ELKHART — Property owners, including Jonnai Mauch, who lives inside one of the first four areas targeted by the city of Elkhart for annexation, got a look at some of the possible benefits and drawbacks to “life in the city” Tuesday night, Jan. 21.
Mauch, who lives in Timberstone subdivision off C.R. 15, is in area No. 2 and was among many residents and business owners invited by the city to stop by and ask questions during a four-hour open house in council chambers Tuesday.
While city officials were on hand to answer various questions, probably the single most popular concern was the tax impact.
Mauch said she was told she would see very little, if any, hike in taxes.
“I was pleasantly surprised, based on the lack of increase in costs and the fact that my property taxes won't increase,” she said. “But I don't think that will be the case for everybody.”
“I'm cautiously optimistic,” she said.
Tuesday's informational meeting represents one of the first steps toward annexation of the first four of 16 proposed areas. A formal public hearing before city council on the first four areas is scheduled for March 3.
Those areas include property near the airport, an area adjacent to C.R. 6 and C.R. 15, an area near C.R. 17 and Middlebury Street, and an area that includes Borg Road and Pierina Drive.
The meeting featured a series of tables with representatives from city departments, including fire, police, planning, public works, parks, street, and building and grounds.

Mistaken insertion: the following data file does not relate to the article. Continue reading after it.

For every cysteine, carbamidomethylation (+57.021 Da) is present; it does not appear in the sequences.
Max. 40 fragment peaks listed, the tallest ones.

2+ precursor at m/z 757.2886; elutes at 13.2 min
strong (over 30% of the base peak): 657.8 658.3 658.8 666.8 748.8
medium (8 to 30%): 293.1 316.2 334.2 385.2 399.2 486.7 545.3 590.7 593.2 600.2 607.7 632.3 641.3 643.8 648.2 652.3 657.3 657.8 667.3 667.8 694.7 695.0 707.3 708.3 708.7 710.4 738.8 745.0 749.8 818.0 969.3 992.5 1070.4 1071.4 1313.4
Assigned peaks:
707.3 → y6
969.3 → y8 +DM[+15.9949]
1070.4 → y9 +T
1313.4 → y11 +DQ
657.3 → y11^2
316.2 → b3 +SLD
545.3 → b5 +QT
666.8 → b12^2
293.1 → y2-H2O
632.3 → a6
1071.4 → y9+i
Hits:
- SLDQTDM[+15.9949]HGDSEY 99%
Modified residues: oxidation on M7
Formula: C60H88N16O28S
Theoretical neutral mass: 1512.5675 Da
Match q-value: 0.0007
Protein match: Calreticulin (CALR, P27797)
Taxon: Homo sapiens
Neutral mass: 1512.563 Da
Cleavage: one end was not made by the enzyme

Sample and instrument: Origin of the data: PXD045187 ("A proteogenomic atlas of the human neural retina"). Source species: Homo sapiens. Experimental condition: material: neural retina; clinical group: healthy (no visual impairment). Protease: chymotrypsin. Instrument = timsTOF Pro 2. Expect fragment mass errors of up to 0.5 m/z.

One table included a handful of city workers who stood ready with computers to provide estimates on what individual property taxes would be if annexation happens. The estimates were based on existing values and visitors were warned actual estimates may change.
Two other homeowners — neighbors Paul Thrash and Lori Miltroka — who arrived during the first hour were also told they would see little increase in taxes and expressed a sense of relief in that regard.
“I was pleased, but I'm already paying a lot,” said Thrash, whose family of four lives off C.R. 15 in area No. 2.
But that doesn't mean either are eager to be embraced by the city.
Miltroka walked out of the meeting disappointed to learn about the city's burn permit. She said she was told a permit for a single use will cost $25 and one for the entire year is $100.
And if neighbors complain, she said, the fire has to be extinguished.
She and Thrash expressed disappointment with that policy.
Miltroka said she chose to move into the area many years ago for the peace and quiet that normally comes with rural life.
In addition to possible annexation, they both saw a nearby industrial company, MOR/ryde International, expand last year.
“It's changes I was never expecting I'd have to deal with,” Miltroka said.
Thrash said his biggest concern is the financial impact on Osolo Township Fire Department, which stands to lose some tax revenues if annexation occurs.
“That worries me more than anything.” Thrash said, because the fire department is already struggling.
Both suggested annexation appears to be a foregone conclusion.
One interesting aspect on display at the meeting involved postal addresses. Almost all property owners who are annexed will see their addresses change.
Elkhart County uses five digits in its addresses, while the city uses four or less. Several maps at the planning department table showed existing and proposed address changes for each property.
“It's a way of differentiating between the county and city,” said city planner Eric Trotter. “It's pretty standard that when you come into the city, your address will change.
A city employee estimated 75 residential properties exist inside the four annexation areas.
Here's a map of where the proposed annexations would be. The reddish shaded areas show the first round of proposed annexations: